Although the path to full communion can at times seem “slow and uncertain,” the Pope said the two communities ought to be encouraged by his visit to the Anglican parish and the joint prayer.

The visit, he said, “is a grace and also a responsibility: the responsibility of strengthening our ties, to the praise of Christ, in service of the Gospel and of this city.”

Francis closed his homily encouraging both Catholics and Anglicans to work together “to become ever more faithful disciples of Jesus, always more liberated from our respective prejudices from the past and ever more desirous to pray for and with others.”

After his homily, Pope Francis took three questions from the congregation on the state of Catholic-Anglican relations today, his approach to relations versus that of his direct predecessor Benedict XVI and what Catholics and Anglicans can learn from the “creativity” of Churches in the global south, specifically Africa and Asia.

In his answer to the first question, the Pope noted that despite a turbulent past, relations between Catholics and Anglicans today “are good. We see each other as brothers.” He added that monasteries and the communion of Saints are two particular “strengths” the Churches have in common.

He also stressed the importance of not taking certain moments of history out of context and using them as ammo to damage current relations, saying “a historic fact must be read in the hermeneutic of that moment, not in another hermeneutic.”

In the second question it was asked if Pope Francis, by emphasizing a strategy of “walking and working” together toward unity was perhaps the opposite of Benedict XVI, who at one point warned that collaboration in social action shouldn’t take priority over theological matters.

Francis responded to the question with a joke told to him by Patriarch Bartholomew I of Constantinople, that while the different Churches work together on other things, the theologians “can go to an island” and have their discussions there.

Theological questions are important, he said, noting that there are “many things in which we still don’t agree.”

But having this discussion “can’t be done in a laboratory, it has to be done walking,” he said, explaining that “we are on a journey.”

It’s important to have these theological discussions, “but in the meantime we help each other” though acts of charity such as serving the poor, migrants and refugees, he said, adding that “you can’t have ecumenical dialogue that is stopped...you have to do it walking.”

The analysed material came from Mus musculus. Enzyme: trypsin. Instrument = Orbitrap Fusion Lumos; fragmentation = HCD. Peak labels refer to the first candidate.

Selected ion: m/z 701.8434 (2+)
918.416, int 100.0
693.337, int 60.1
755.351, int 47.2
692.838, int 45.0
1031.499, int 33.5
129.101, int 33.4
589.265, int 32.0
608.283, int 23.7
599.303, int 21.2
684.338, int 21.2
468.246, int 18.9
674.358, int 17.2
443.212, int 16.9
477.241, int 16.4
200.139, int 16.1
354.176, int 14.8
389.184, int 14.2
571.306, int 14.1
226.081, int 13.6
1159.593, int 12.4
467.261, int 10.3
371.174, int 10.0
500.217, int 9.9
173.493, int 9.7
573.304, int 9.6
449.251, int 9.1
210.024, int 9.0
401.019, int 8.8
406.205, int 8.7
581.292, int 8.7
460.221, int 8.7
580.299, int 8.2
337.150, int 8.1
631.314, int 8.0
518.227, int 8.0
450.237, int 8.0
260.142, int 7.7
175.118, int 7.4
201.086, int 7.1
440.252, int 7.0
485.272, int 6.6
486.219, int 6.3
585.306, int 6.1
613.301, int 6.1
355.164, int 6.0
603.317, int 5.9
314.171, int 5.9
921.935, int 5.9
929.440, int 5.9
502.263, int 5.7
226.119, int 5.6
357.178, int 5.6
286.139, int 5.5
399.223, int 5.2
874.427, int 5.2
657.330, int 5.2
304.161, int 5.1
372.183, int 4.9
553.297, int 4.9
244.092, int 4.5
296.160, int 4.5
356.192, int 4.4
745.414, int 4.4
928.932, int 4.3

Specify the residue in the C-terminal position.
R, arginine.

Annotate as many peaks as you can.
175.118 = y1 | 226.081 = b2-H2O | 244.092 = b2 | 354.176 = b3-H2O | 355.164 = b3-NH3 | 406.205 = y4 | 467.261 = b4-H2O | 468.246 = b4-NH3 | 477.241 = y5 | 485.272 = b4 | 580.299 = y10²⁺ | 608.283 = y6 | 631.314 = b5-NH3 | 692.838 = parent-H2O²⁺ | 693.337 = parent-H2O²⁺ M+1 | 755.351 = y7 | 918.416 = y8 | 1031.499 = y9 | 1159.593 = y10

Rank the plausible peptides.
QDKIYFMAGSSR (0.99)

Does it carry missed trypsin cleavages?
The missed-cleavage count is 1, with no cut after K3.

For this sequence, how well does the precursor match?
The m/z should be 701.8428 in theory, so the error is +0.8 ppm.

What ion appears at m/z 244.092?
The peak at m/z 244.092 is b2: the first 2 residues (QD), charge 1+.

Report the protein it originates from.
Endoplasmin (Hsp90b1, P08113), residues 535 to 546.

When responding to the third question, Pope Francis noted that “young Churches” in Africa and Asia do have “a different vitality because they are different and they look for ways to express themselves differently.”

However, the “older Churches” in European countries, also have their own benefits, he said, noting that they have had time to “mature” and deepen in many things, including theological and ecumenical questions.

The Pope acknowledged that young Churches “have more creativity,” just as the European Church did when it began, and said there is “a strong need” for the two – old and young – to collaborate together.

As an example, he revealed that he is considering a trip to South Sudan sometime this year, and explained that the idea came from a recent visit the heads of three major Christian churches in the country to Rome.

In October Archbishop Paulino Luduku Loro of the Catholic Archdiocese of Juba traveled to Rome alongside ev. Daniel Deng Bul Yak, Archbishop of the Province of the Episcopal Church of South Sudan and Sudan, and Rev. Peter Gai Lual Marrow, Moderator of the Presbyterian Church of South Sudan, to explain the dire situation of their country, and their joint collaboration in working to quell the effects of the crisis.

Pope Francis noted that during his Oct. 27, 2016,  meeting with the three, they invited him to come, but told him “don’t do it alone,” and requested that he make the trip alongside the Archbishop of Canterbury, Justin Welby, Primate of the Anglican Communion.

He said the trip hasn’t been confirmed since situation on the ground is so risky, but assured that it’s “being studied,” because each of the Churches there “have the will to work for peace” together.

The Pope ended his answer to the question with the suggestion that, given the benefits of both the “old” and “young” Churches throughout the world, there be an exchange set up where priests from Europe travel to the “younger Churches” for a pastoral experience, rather than it always being the other way around.

“It would do us well,” he said, “You learn a lot.”

Monday, February 27, 2017

Vatican City, Feb 26, 2017 / 05:37 am (CNA/EWTN News).- While earthly pleasures such as power and money bring temporary satisfaction, they are ultimately fleeting and deceptive, Pope Francis said Sunday, explaining that God alone is faithful and in trusting him, we have nothing to worry about.